In April 2011, I travelled from Wellington, New Zealand all the way to Quantico to receive the William Genaust award for an exhibition my company produced about the Marines stationed in New Zealand during the Second World War.
We called the show "A Friend in Need" because that friendship cut both ways in 1942, and because a friend in need is "A Friend Indeed" - and all these years later the people of the Kapiti Coast of New Zealand still celebrate the care we gave 'our (your) boys' and the continuing relationship we enjoy with the US Marines.
At the Awards Show, I was seated next to Norm Hatch and his 'aide de campe', researcher Susan Strange. Norman was then 91 and still feisty - (his review of my film work carried subtle editing criticisms). Norm casually mentioned that he'd shot many reels of film in NZ before his historic tour to Tarawa, and that the films hadn't seen the light of day since.
When Susan kindly informed me of Norm's death, I was struck both by sadness and synchronicity! As a favour to the Kapiti United States Marines Trust, my company has been assisting with the re-creation of a single 'Marines hut' at Paekakariki - where the original Camp Russell once stood - built by New Zealanders for US Marines 2nd Division to train for the Pacific War. The exhibition is due to open here on Memorial Day, May 29.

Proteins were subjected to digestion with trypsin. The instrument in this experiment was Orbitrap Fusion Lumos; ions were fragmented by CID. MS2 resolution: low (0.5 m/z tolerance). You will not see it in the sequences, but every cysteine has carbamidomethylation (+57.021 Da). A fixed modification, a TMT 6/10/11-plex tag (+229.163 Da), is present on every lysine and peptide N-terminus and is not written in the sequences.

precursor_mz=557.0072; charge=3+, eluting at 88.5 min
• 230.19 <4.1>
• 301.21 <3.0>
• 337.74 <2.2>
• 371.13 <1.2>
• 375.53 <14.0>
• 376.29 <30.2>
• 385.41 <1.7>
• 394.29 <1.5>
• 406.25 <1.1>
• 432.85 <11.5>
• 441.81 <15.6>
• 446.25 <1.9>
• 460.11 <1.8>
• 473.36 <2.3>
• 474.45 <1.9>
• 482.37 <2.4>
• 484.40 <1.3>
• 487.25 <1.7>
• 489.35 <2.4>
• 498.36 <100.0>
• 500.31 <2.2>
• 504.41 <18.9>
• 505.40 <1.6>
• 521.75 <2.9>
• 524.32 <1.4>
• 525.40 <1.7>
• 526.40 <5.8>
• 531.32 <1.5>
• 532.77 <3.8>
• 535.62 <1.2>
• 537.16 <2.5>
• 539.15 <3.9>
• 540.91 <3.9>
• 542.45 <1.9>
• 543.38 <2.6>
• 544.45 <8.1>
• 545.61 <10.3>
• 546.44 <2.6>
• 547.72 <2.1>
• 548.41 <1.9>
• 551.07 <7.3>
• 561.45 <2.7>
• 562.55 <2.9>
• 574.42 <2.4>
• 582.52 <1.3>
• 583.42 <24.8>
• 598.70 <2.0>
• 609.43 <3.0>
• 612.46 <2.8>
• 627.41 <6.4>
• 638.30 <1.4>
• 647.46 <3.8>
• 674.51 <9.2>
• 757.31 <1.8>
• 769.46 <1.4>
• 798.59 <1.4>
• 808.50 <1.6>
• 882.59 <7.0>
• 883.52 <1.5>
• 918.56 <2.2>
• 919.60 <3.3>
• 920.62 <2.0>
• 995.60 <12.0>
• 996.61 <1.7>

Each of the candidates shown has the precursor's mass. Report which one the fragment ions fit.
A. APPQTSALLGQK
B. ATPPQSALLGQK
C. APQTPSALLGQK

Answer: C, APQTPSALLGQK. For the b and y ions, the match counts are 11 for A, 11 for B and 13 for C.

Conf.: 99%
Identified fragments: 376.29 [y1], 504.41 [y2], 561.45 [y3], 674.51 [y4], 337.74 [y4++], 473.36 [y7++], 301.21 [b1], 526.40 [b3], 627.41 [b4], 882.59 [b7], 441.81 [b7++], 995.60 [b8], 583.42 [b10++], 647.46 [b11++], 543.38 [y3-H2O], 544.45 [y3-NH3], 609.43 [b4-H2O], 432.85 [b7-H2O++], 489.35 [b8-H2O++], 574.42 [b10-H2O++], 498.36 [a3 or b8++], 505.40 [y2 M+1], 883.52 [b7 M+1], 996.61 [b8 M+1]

Miraculously, Susan has found Norm's films (and the hundreds of still photographs) in the NARA and Quantico Archives. So we're frantically fundraising to meet the costs of scanning and digitising these long-lost images.
Norm's films show the Marines on R&R across the country - meeting Māori, going to horse-racing, enjoying our city life and the hospitality of families who knew what it was like to have a son at war. Many of our women married the surviving Marines and raised families across the US, one of those was my great-aunt Edith.
Norman Hatch may be gone, but his films remind us of our shared legacy. I want to make a feature-length documentary about how the Second World War cemented our relationship with the Marines through families and friendship that continue to this day - and even with our Japanese 'enemies' who today have descendants who were imprisoned in New Zealand and filmed by Norm on a visit to the military camp at Featherston!
On my first birthday in America in 1973, Sheriff Grayson of Eureka, CA overheard my voice in a Denny's restaurant late at night. He recognised my accent. "Where're you from boy?' I was a long-haired hippie arts transfer student at Humboldt. I squeaked "New Zealand sir..." He clapped me on the shoulder and bellowed "What's the name of that place...ummm... pakariki?" I answered "Paekakariki."
Sheriff Grayson literally yelled: "That's the goddam' place! I was there. G'day KIWI!" (I forgive his terrible attempt at an NZ accent).
Nothing is stronger than the bonds we form when we're in need of each other. Elementary and high-school students on the Kapiti Coast celebrate Memorial Day every year - though now they're two generations removed from the time when US Armed Forces were 10% of our population for a short while. We New Zealanders pass on this knowledge to our children and grandchildren so they will remember.
Goodbye Norm, it was great to meet you.
by Steve La Hood, Story Inc Director